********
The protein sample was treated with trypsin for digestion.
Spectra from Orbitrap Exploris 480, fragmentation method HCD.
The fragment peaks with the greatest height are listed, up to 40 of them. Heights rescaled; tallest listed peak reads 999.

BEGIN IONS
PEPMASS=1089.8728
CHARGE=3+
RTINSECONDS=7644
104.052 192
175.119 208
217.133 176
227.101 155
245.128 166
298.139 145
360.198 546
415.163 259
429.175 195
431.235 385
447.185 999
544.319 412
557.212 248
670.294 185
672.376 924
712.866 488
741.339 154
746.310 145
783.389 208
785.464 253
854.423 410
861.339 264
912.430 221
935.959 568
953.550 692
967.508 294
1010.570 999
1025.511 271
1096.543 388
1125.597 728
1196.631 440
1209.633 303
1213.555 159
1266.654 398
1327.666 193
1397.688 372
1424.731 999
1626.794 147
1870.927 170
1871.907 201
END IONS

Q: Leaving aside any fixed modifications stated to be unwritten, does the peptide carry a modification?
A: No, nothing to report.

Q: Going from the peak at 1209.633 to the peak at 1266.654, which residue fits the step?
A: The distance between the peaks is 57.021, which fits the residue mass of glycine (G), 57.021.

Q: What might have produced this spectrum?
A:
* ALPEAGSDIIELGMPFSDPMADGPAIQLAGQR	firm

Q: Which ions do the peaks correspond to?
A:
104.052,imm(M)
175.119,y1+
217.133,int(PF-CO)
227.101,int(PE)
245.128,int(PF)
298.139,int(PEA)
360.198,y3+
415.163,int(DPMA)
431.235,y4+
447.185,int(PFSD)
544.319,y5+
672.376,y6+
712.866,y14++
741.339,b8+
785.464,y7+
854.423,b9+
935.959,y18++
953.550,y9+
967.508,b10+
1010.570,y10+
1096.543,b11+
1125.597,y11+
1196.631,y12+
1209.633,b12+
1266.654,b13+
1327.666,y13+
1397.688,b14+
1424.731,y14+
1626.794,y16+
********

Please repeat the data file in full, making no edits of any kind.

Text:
The protein sample was treated with trypsin for digestion.
Spectra from Orbitrap Exploris 480, fragmentation method HCD.
The fragment peaks with the greatest height are listed, up to 40 of them. Heights rescaled; tallest listed peak reads 999.

BEGIN IONS
PEPMASS=1089.8728
CHARGE=3+
RTINSECONDS=7644
104.052 192
175.119 208
217.133 176
227.101 155
245.128 166
298.139 145
360.198 546
415.163 259
429.175 195
431.235 385
447.185 999
544.319 412
557.212 248
670.294 185
672.376 924
712.866 488
741.339 154
746.310 145
783.389 208
785.464 253
854.423 410
861.339 264
912.430 221
935.959 568
953.550 692
967.508 294
1010.570 999
1025.511 271
1096.543 388
1125.597 728
1196.631 440
1209.633 303
1213.555 159
1266.654 398
1327.666 193
1397.688 372
1424.731 999
1626.794 147
1870.927 170
1871.907 201
END IONS

Q: Leaving aside any fixed modifications stated to be unwritten, does the peptide carry a modification?
A: No, nothing to report.

Q: Going from the peak at 1209.633 to the peak at 1266.654, which residue fits the step?
A: The distance between the peaks is 57.021, which fits the residue mass of glycine (G), 57.021.

Q: What might have produced this spectrum?
A:
* ALPEAGSDIIELGMPFSDPMADGPAIQLAGQR	firm

Q: Which ions do the peaks correspond to?
A:
104.052,imm(M)
175.119,y1+
217.133,int(PF-CO)
227.101,int(PE)
245.128,int(PF)
298.139,int(PEA)
360.198,y3+
415.163,int(DPMA)
431.235,y4+
447.185,int(PFSD)
544.319,y5+
672.376,y6+
712.866,y14++
741.339,b8+
785.464,y7+
854.423,b9+
935.959,y18++
953.550,y9+
967.508,b10+
1010.570,y10+
1096.543,b11+
1125.597,y11+
1196.631,y12+
1209.633,b12+
1266.654,b13+
1327.666,y13+
1397.688,b14+
1424.731,y14+
1626.794,y16+